10. 10
    Carolyn Van Doren says:

    Please spare me of the bleeding hearts for noble red men and accusations of opportunistic white men.

    The majority of people wanted to get along with day to day living regardless of the skin or customs. Every race has its vicious and its kind people. Once racial savage hatred begins, it starts roaring like an out of control fire that destroys everything in its path. The Spirit Lake events started out as tit for tat on both sides that brutally escalated. Unfortunately the victims (red and white) were not the people who began the retaliations in the Spirit Lake Settlement. Nothing was noble about the red or white men who had blood on their hands and revenge in their hearts.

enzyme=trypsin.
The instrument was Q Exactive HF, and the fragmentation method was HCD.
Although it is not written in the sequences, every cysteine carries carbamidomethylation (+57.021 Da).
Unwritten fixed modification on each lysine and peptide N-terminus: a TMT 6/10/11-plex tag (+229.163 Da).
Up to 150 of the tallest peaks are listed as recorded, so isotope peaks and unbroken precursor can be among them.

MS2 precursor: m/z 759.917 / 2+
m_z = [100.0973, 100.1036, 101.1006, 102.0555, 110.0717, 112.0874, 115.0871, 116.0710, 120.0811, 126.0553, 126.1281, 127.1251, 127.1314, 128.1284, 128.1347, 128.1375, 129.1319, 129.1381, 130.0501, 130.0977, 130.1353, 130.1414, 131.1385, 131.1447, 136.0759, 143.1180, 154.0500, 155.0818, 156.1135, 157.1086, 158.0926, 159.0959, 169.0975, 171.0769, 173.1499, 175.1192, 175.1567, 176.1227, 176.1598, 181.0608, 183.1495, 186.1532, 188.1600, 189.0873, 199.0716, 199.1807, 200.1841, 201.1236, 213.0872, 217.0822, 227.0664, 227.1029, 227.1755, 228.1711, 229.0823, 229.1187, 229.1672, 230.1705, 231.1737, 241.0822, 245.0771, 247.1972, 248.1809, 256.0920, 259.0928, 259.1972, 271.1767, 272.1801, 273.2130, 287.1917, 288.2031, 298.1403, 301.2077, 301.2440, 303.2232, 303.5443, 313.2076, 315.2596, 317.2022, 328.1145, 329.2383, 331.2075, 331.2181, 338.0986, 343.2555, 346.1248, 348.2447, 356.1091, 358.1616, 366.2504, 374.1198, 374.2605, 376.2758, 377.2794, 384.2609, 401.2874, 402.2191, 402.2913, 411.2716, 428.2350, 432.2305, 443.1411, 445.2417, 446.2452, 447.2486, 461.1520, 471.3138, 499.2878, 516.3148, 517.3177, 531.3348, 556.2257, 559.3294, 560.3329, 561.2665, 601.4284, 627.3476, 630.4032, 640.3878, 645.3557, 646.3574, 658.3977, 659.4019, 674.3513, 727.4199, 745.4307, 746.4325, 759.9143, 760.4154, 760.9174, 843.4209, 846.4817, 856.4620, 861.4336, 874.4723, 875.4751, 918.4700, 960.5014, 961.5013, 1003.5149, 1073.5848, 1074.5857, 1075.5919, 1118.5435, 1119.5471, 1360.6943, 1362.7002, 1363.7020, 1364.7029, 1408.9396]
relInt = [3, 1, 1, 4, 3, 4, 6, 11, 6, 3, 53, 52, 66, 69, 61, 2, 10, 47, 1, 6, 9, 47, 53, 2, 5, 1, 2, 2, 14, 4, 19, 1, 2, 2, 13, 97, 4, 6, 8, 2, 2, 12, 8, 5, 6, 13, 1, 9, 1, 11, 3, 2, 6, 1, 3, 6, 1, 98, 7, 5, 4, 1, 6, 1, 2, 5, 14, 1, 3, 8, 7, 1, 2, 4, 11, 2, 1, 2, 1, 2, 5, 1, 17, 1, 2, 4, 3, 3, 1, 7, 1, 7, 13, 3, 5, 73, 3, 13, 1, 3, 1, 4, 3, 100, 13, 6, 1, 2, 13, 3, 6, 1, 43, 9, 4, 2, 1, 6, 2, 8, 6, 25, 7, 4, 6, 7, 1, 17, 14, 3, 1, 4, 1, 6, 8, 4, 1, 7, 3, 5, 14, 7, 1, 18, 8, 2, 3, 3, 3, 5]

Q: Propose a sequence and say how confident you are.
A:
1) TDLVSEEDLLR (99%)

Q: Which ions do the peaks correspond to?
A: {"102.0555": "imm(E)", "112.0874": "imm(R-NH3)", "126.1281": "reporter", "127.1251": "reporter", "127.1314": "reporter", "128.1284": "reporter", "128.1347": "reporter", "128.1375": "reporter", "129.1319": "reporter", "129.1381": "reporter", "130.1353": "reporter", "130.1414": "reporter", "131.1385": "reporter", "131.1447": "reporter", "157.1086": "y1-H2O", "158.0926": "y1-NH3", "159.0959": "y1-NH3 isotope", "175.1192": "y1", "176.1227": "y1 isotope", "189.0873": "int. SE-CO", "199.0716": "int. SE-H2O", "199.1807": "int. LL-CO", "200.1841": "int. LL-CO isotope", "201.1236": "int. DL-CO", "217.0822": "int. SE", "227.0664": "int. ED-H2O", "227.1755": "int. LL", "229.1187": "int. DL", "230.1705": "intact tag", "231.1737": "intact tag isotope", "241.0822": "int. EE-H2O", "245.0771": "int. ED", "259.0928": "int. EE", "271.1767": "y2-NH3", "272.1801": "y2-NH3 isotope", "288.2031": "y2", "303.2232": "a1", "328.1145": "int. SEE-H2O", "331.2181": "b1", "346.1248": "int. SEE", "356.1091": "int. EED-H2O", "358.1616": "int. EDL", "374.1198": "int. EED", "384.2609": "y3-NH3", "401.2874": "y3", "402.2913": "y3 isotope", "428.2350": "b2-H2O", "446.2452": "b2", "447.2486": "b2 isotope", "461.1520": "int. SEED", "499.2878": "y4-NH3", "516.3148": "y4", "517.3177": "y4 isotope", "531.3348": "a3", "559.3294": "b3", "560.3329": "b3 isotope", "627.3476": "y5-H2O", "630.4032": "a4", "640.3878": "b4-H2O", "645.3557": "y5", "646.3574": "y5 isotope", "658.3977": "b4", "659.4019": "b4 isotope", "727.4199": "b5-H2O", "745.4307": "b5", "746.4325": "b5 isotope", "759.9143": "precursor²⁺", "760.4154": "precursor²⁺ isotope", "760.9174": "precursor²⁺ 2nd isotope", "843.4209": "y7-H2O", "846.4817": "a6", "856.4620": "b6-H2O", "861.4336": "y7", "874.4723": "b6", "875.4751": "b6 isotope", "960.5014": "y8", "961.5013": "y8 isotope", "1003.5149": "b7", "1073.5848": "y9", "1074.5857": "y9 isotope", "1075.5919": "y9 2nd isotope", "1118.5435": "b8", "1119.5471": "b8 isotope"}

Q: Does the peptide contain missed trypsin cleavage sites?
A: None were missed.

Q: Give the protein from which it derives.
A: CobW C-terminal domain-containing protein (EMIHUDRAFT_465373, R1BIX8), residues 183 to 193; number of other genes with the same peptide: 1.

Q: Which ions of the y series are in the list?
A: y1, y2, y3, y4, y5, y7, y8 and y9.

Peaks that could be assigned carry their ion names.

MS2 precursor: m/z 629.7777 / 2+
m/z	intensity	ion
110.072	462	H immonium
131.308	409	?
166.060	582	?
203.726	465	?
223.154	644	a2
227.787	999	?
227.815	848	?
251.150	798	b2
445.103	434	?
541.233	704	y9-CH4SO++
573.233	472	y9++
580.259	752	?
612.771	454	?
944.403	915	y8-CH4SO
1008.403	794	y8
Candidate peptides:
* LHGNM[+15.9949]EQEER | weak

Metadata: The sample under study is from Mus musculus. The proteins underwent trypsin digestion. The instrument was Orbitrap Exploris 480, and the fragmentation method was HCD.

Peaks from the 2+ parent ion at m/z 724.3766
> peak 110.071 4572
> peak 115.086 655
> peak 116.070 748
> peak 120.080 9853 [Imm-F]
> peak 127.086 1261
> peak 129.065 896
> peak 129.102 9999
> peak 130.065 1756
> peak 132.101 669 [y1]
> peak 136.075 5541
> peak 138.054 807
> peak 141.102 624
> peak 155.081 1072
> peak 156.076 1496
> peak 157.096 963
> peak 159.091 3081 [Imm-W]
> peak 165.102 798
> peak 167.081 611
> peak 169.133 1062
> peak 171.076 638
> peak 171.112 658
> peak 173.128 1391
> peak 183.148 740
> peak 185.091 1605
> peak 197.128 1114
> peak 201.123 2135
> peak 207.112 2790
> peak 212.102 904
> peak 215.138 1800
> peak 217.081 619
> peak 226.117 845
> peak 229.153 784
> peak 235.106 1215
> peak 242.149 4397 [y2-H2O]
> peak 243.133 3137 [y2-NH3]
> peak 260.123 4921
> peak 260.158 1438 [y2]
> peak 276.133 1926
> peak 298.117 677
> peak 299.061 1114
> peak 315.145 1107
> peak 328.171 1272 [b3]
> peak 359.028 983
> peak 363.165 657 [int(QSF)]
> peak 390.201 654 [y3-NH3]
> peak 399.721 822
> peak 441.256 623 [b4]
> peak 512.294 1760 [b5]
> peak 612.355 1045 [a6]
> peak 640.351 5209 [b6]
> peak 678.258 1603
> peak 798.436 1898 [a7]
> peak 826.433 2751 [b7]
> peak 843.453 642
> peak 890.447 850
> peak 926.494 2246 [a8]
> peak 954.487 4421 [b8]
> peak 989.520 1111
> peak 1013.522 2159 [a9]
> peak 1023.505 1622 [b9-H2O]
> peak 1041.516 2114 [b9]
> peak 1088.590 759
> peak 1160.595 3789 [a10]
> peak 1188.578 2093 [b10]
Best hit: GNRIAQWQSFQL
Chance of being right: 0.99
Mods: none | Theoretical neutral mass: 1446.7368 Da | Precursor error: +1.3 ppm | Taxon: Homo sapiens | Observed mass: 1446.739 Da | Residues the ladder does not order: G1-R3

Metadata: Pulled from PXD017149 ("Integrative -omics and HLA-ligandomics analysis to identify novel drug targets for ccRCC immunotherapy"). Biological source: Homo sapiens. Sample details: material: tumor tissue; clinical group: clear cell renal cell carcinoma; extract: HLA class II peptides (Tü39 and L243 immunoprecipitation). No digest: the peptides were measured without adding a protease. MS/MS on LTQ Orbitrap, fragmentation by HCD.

Lets keep events in perspective.

  11. 11
    Matthew Max says:

    Well put Carolyn. It is the innocents that usually suffer…as was the case there too!

  12. 12
    Rudy Stumpthumpr says:

    I find I appaling that the whites acted in the way they did to start this situation, but that does not excuse the murdering and plundering of the indians that did this.

    Under no circumstances is the treatment of people in this fashion on either side excusable.

    The human race is better overall with the removal of anyone with the merciless bloodlust demonstrated by both races in this situation…

    War is always bad, but even war can be fought with a level of respect.

    This story shows humanity at the lower level and is disgusting but it is awesome to know the facts and to what level people can go to survive.

    Thanks for the facts.

  13. 13
    Brian Mc says: